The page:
bulletIf you are prompted to install Internet Explorer 6 SP1, Windows XP Service Pack 1 or Windows 2000 Service Pack 3 and are only connected via a modem then you might want to try and find these updates on a current magazine cover disk as they are very large (The Official XP magazine in the UK has XP Service Pack 1 on it). Once you have installed all service packs still go back to Windows Update as there are some critical updates released after the service packs. How ever you get the service packs even if you have to download them via modem you must install them as they fix loads of vulnerabilities and other bugs (e.g. Cricket 2002 DirectX problems with Athlons and GeForce cards) that have not been available elsewhere.

Once you have confirmed via Windows Update you have all critical updates do a complete virus scan of your machine with the very latest definitions (less than a week old). If you don't have a virus scanner installed see below. Unfortunately due to the nature of the Internet today is it an essential piece of software that must be installed on your PC.

Free Virus checker available

A free virus checker is available from so now there is absolutely no excuse for not running a virus checker. Make sure you always update your virus definitions at least once a week. Commercial virus checkers like Norton AntiVirus (which I personally use) can automatically integrate in to your email program so they can scan all incoming and outgoing email. They can also automatically update themselves with the latest definitions although it is still recommended you periodically check for updates manually.

Advice on how to avoid getting a virus

Note these are just my personal views and should be taken as such. They are not guaranteed to stop you getting a virus. You should take whatever security precautions you deem suitable. By following this advice though my PC has never been infected with a virus despite having literally 1000s attempting to do so.

bulletAlways run a virus checker and update the virus definitions at least once a week. If it has an option to automatically update definitions activate it but still manually check for updates periodically. If you need a virus checker see above.
bulletIf possible integrate your virus checker in to your email program so that all incoming and outgoing email is automatically scanned.
bulletIf you are running any version of Windows check Windows Update at least once a week to see if there are any new critical updates that need to be installed.
bulletNever open any attachment you are not expecting even if you recognise the sender. Send them a quick email to check they meant to send it. Note as the newest virii can spoof the sender they may not have even sent the email so do not accuse them of sending a virus.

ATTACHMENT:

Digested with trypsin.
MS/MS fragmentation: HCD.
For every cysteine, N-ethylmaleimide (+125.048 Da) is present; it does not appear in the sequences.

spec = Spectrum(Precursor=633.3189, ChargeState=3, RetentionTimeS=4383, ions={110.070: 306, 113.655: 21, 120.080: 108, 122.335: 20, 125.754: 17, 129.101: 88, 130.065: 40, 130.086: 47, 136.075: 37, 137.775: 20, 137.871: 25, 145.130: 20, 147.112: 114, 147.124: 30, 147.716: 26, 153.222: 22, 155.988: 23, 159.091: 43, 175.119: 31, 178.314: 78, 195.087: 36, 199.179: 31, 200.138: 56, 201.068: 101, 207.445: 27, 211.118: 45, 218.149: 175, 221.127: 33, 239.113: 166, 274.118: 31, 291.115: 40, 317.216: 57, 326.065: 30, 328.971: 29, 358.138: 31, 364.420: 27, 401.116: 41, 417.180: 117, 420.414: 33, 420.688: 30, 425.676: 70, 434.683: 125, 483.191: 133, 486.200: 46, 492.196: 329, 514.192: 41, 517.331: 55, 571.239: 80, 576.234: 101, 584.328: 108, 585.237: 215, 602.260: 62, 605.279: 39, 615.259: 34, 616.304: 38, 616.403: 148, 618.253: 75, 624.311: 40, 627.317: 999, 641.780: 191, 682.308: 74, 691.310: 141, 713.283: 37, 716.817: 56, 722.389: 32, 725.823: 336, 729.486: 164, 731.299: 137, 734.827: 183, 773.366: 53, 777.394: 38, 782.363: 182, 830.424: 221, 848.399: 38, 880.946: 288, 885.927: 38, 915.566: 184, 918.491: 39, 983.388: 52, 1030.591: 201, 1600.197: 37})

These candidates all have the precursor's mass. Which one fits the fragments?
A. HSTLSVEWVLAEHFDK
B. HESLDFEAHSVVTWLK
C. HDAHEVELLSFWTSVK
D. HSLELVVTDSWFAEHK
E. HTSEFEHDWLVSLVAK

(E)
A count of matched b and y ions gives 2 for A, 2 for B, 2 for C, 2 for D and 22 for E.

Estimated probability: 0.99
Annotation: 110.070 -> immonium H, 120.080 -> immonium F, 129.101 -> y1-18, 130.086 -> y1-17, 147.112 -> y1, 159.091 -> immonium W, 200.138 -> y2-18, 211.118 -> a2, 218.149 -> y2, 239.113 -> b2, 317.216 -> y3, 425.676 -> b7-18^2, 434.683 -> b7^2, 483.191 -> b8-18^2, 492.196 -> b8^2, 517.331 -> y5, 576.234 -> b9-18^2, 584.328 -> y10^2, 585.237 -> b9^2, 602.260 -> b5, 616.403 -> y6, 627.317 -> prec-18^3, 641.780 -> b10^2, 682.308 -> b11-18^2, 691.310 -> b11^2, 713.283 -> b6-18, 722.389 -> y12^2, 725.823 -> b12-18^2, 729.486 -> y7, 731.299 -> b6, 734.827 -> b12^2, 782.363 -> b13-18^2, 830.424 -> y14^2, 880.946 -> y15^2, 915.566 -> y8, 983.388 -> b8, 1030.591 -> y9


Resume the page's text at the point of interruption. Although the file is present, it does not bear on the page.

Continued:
bulletAlways run your virus checker when surfing. A lot of virii can be installed automatically just by visiting web pages. Change your security settings for your browser so that no ActiveX controls can be installed with out your knowledge.

Final thoughts

When I started getting mass virus warnings (at the very peak it was 500+ a day and even now several weeks later it is still 100+ a day) I posted the following on the web site. I had already posted previous warnings.

This site is in extreme danger of closing. The reason is not lack of interest, webspace, news or any reason like that. No the reason is you yes you reading this now that does not have a virus scanner and recent definitions installed. You are obviously stupid as you have ignored all the warnings and are now repeatedly sending out virii.

I make no apologies for the bluntness of this text. It was deliberately written to get people to take action. I'm sure most people would be equally irritated if they were paying to download 100s of emails a day all containing a virus. Some people though took it personally and complained I was calling them stupid despite the fact they were sensible and were running a virus checker. That was not the case and I apologise if you read it that way. If you read it carefully though the only people I called stupid are those not running a virus checker and who had ignored all the previous warnings. Sorry but in that case the description is valid. It may be a bit blunt and slightly tactless but it is definitely warranted.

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Revised: Saturday, 16 March 2013.